Ben Roethlisberger: Broken Nose Adds Heat To Steelers vs. Ravens Rivalry

Justin EisenbandCorrespondent IDecember 6, 2010

BALTIMORE, MD - DECEMBER 05:  Quarterback Ben Roethlisberger #7 of the Pittsburgh Steelers is sacked by linebacker Terrell Suggs #55 of the Baltimore Ravens during the first half of the game at M&T Bank Stadium on December 5, 2010 in Baltimore, Maryland.  (Photo by Larry French/Getty Images)
Larry French/Getty Images

A vicious hit to Pittsburgh Steelers quarterback Ben Roethlisberger's face by Baltimore Ravens defensive tackle Haloti Ngata broke Big Ben's nose on Sunday night. Despite the contact with the quarterback's helmet, Ngata was not even flagged on the play, most likely because it was difficult to see outside of slow motion replay.

With or without the broken nose, Ben Roethlisberger led the Pittsburgh Steelers to what is likely a division-clinching win in the AFC North on Sunday night. The Steelers moved to 9-3 while sending the Ravens to their fourth loss with only four games remaining in the season.

As expected, the game was a defensive battle, with the final score being 13-10. Moreover, the Steelers's last touchdown was a direct consequence of a forced fumble by Troy Polamalu on Joe Flacco, setting up a short field.

But this game being a defensive battle is nothing new, and neither is the hatred that flows between the two teams.

Hines Ward was quoted as saying, "[t]he coaches hate each other, the players hate each other...There's no calling each other after the game and inviting each other out to dinner. But the feeling's mutual: They don't like us, and we don't like them. There's no need to hide it, they know it, and we know it. It's going to be one of those black and blue games."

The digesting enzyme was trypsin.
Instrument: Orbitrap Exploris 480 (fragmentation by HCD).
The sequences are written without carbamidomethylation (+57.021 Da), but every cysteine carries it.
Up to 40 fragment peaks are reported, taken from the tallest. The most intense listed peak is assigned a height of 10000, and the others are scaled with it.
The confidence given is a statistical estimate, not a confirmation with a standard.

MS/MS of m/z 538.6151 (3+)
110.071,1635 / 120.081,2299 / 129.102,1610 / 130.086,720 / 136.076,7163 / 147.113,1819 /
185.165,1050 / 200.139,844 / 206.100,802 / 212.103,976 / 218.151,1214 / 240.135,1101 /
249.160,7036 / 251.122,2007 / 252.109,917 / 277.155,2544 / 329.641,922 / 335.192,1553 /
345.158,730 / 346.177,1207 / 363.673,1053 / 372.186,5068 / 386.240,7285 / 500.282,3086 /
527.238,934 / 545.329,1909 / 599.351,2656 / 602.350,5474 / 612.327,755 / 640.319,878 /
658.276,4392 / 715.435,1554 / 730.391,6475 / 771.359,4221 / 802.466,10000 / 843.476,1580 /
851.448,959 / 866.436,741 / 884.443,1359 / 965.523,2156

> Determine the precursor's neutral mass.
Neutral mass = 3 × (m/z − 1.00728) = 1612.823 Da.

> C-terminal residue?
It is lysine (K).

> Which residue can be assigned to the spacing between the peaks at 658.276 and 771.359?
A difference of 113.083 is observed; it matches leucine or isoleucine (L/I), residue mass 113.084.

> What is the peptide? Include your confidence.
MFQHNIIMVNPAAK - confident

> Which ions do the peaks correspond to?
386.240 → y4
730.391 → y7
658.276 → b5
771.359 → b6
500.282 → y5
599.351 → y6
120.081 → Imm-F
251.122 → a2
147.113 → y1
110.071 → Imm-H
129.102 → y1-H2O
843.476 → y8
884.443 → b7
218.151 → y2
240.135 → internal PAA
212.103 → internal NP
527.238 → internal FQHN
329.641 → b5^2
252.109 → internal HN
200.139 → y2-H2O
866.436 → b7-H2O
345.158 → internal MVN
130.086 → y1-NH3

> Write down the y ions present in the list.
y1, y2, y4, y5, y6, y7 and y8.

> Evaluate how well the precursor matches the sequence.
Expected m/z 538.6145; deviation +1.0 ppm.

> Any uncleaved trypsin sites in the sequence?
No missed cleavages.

Ben Roethlisberger's broken nose is just the tip of the iceberg when it comes to this rivalry. Terrell Suggs once stated there was a "bounty" put out on Hines Ward for the wide receiver's tendency to deliver hard blocks on defensive players. In 2008, Steelers safety Ryan Clark put Willis McGahee in the hospital after a huge hit. In 2010, coaches Mike Tomlin and John Harbaugh agreed that the Steelers-Ravens rivalry had become the best in football due to the intensity and physicality that each game was contested with.

This season has once again seen the Ravens and Steelers battle it out for the top spot in the AFC North, although it appears that the Steelers have the division wrapped up.

Three of Pittsburgh's remaining games are against Cincinnati, Cleveland and Carolina, teams that combine for a 8-28 record. Pittsburgh also closes with three out of four at home. While the Ravens have a schedule that is characterized by similar ease, the one game advantage that the Steelers hold now will likely make the difference.

The Ravens should still make the playoffs. Hopefully, another chapter can be added in the Ravens-Steelers rivalry with a playoff rematch at Heinz Field.